• Heterogenous systems: Organizations with a patch-work of systems require extra effort from getting the data formatted and synchronized. InfoSec specialists deal with this issue of normalization when it come to security log analysis: the security logs that are extracted from different systems need to have the event IDs, codes, etc. "translated" into a common language to enable a proper analysis of events that are occurring across the enterprise. The point is that big data analytics must also perform a similar "translation" to enable analysis of data pulled from different systems. Josh Sullivan of Booz Allen states: "...training your models can take weeks and weeks" to recognize what content fed into the system are actually the same value. For example, it will take a while for the system to learn that female and woman are the same thing when looking at gender data. 
  • Legacy systems:  Organizations may have legacy systems which do not retain data, are hard to extract from and difficult to import into other tools. Consequently, this can cost time and money to get the data into a usable format that will also need to be factored into the big data analytics initiative.
  • Business rules and semantics: Beyond the heterogenity differences between systems there can also be a challenge in how something is commonly defined. A simple example is currency: an ERP that expand multiple countries the amount reported may be in the local currency or the dollar, but requires the metadata to give that meaning. Another issue can be that different user group define something different. For example, for a sale for the sales/marketing folks may not mean the same thing as a sale for the finance/accounting group (e.g. the sales & marketing people may not account for doubtful accounts or incentives that need to be factored in for accounting purposes). 
Of course these are not an exhaustive list of issues, but it gives an idea of how the reality of analytics is obscured the tough reality of state of data.  

In terms of the current state of data quality, a recent blog post by Michele Goetz of Forrester noted that 70% of the executive level business professionals they interviewed spent more than 40% of their time vetting and validating data. (Forrester notes the following caveat about the data: "The number is too low to be quantitative, but it does give directional insight.")

Until organizations get to a state of high decision agility - where business users spend virtually no time vetting/validating the data - organizations may not be able to reap the full benefits of a big data analytics initiative. 



Tuesday, December 23, 2014

How would you explain BigData to a business professional? (Updated)

Most people are familiar with the 4 Vs definition of Big Data: Volume, Variety, Velocity and Veracity. (And if you are not here is an infographic courtesy of IBM:)


I have written about the Big Data in the past, specifically, on its implication on financial audits (here, here, and here) as well as privacy. However, I was meeting with people recently and were discussing big data and I found that business professional understood what it was divorced from it operational implications. This is problematic as the potential for big data is lost if we don't understand how big data has changed the underlying analytical technique.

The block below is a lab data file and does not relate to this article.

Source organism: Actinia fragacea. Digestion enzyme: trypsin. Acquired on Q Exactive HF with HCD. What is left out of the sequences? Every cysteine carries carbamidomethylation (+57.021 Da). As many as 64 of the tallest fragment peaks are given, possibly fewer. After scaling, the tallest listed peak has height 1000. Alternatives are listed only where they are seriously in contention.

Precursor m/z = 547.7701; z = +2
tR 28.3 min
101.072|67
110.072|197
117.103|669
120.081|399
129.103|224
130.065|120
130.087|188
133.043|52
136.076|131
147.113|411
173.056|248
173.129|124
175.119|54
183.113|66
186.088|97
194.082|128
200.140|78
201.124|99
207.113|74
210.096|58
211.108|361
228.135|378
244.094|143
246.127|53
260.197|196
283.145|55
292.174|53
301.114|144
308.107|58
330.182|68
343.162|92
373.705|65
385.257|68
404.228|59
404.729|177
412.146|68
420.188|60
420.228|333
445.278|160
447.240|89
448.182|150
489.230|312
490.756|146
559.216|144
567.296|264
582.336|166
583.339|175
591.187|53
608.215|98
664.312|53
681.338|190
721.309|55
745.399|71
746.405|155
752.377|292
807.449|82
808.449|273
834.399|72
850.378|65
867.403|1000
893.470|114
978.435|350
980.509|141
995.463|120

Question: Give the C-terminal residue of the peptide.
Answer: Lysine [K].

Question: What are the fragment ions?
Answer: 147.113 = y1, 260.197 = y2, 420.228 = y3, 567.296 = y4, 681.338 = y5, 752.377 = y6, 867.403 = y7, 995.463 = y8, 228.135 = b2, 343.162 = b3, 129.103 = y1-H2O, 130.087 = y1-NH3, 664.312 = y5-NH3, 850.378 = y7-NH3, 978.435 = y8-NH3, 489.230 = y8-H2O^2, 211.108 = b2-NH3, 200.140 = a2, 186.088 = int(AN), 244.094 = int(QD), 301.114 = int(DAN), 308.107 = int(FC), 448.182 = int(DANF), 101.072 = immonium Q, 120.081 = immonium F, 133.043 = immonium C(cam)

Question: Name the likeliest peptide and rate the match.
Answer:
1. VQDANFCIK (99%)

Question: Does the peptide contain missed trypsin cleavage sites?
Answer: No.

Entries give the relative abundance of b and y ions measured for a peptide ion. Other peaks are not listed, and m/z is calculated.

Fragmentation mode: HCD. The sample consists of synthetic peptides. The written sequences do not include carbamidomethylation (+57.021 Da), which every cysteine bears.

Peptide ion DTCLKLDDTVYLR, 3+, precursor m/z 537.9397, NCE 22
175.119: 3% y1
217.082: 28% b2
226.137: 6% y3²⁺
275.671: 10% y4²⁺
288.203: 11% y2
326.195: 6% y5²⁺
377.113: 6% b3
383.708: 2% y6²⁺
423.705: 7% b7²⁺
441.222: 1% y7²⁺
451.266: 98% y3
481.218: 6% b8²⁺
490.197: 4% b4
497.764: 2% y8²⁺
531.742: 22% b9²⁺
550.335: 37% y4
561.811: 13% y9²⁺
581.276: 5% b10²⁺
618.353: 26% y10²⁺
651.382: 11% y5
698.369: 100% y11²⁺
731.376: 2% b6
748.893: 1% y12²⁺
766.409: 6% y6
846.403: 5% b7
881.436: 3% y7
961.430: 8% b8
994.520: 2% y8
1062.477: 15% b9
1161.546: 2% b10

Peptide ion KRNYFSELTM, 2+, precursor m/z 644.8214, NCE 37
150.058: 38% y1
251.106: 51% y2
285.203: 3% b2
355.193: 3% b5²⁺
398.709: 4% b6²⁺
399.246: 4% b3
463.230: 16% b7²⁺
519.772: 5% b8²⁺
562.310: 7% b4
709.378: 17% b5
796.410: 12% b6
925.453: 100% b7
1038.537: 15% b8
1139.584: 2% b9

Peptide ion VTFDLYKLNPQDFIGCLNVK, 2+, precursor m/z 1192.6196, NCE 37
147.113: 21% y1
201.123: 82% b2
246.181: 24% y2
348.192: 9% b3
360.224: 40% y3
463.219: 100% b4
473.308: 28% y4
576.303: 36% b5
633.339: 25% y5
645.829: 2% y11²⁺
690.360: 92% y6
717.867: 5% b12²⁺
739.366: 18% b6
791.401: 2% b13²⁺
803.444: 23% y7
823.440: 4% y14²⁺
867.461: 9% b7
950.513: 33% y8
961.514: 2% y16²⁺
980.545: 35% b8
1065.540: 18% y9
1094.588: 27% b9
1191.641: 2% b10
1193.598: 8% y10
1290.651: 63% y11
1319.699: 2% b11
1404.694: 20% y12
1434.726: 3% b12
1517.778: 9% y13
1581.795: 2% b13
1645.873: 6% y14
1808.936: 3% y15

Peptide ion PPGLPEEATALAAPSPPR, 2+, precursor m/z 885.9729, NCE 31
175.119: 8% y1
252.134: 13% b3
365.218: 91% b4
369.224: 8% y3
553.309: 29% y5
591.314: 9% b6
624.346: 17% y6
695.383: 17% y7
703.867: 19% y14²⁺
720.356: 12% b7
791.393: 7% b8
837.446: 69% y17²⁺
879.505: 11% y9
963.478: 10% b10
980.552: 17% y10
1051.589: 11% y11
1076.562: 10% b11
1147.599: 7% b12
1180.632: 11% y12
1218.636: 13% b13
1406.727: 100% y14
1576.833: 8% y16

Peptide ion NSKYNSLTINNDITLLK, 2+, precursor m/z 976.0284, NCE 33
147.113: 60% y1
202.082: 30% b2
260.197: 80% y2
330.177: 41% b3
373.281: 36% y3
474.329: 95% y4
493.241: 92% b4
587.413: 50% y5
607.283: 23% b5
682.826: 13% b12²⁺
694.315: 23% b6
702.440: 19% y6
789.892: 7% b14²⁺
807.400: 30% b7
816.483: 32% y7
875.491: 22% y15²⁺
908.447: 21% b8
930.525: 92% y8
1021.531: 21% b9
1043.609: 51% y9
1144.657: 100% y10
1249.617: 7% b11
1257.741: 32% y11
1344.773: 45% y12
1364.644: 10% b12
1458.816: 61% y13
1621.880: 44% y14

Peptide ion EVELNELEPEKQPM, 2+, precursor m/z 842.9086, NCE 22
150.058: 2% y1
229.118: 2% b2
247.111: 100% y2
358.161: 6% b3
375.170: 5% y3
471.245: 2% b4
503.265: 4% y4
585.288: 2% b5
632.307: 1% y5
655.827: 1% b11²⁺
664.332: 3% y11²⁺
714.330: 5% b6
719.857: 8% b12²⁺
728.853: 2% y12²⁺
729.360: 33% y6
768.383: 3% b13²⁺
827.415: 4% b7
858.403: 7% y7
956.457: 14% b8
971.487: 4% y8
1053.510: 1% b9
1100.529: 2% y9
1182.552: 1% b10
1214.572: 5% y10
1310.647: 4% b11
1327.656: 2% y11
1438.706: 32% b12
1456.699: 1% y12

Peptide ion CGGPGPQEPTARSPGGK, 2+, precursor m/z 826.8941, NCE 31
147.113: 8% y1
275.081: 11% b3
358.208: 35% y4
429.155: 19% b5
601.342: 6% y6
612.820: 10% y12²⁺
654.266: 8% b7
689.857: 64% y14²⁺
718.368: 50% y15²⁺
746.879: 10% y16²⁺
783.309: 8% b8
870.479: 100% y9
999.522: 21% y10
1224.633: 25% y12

But first we must look at the value perspective: how is big data different from the business intelligence techniques that business have used for decades?

From a value perspective, big data analytics and business intelligence (BI) ultimately have the same value proposition: mining the data to find trends, correlations and other patterns to identify new products and services or improve existing offerings and services.

However, what Big Data really is about is that previous analytical technique that was limited due to technological constraints no longer exists. What I am saying is that big data is more about how we can do analysis differently instead of the actual data itself. To me big data is a trend in analytical technique where the volume, variety, or velocity is no longer an issue in performing analysis. In other words - to flip the official definition into an operational statement - the size, shape (e.g. unstructured or structured), speed - is no longer an impediment to your analytical technique of choice.

And this is where you, as a TechBiz Pro, need to weigh the merits of walking them through the technological advances in the NoSQL realm. That is, how did we go from the rows & columns world of BI to the open world of Big Data?  Google is a good place to start. It is pretty good illustration of big data techniques in action: using Google we get extract information from the giant mass of data we know as the Internet (volume), within seconds (velocity) and regardless if it's video, image or text (variety). However, Internet companies found that the existing SQL technologies inadequate for the task and so they went into the world of NoSQL technologies such as Hadoop (Yahoo), Cassandra (Facebook), and Google's BigTable/MapReduce. The details aren't really important but the importance lies in the fact that these companies had to invent tools to deal with the world of big data.